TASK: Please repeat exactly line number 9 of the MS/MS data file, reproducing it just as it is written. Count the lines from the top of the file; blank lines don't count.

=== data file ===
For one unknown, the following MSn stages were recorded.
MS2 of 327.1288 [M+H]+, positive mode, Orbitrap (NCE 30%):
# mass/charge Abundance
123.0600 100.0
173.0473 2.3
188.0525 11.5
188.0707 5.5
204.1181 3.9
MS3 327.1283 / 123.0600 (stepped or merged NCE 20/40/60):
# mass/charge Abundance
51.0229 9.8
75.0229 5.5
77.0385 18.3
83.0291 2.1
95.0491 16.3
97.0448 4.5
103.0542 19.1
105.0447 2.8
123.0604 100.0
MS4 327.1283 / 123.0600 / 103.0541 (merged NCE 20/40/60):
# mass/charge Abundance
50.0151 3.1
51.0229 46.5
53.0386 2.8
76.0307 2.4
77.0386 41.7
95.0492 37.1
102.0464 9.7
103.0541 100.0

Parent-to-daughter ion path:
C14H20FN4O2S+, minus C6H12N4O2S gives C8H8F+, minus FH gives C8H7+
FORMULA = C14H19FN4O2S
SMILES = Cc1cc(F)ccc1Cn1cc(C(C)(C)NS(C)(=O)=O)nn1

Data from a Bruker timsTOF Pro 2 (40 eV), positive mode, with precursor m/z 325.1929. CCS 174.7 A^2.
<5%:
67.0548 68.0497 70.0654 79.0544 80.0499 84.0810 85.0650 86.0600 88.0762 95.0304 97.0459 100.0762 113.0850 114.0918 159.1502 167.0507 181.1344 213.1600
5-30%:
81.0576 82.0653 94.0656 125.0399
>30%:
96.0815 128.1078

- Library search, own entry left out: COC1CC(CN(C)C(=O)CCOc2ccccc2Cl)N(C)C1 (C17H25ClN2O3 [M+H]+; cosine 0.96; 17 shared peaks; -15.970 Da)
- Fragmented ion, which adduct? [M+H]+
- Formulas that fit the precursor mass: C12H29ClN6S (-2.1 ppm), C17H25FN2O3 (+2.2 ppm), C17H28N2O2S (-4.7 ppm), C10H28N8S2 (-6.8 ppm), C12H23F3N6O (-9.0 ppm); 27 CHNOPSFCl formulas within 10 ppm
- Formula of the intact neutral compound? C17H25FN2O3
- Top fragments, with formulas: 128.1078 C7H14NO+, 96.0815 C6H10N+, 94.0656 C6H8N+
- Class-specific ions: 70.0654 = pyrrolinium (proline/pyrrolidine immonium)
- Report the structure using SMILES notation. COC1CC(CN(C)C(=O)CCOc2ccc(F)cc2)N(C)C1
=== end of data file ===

MS3 327.1283 / 123.0600 (stepped or merged NCE 20/40/60):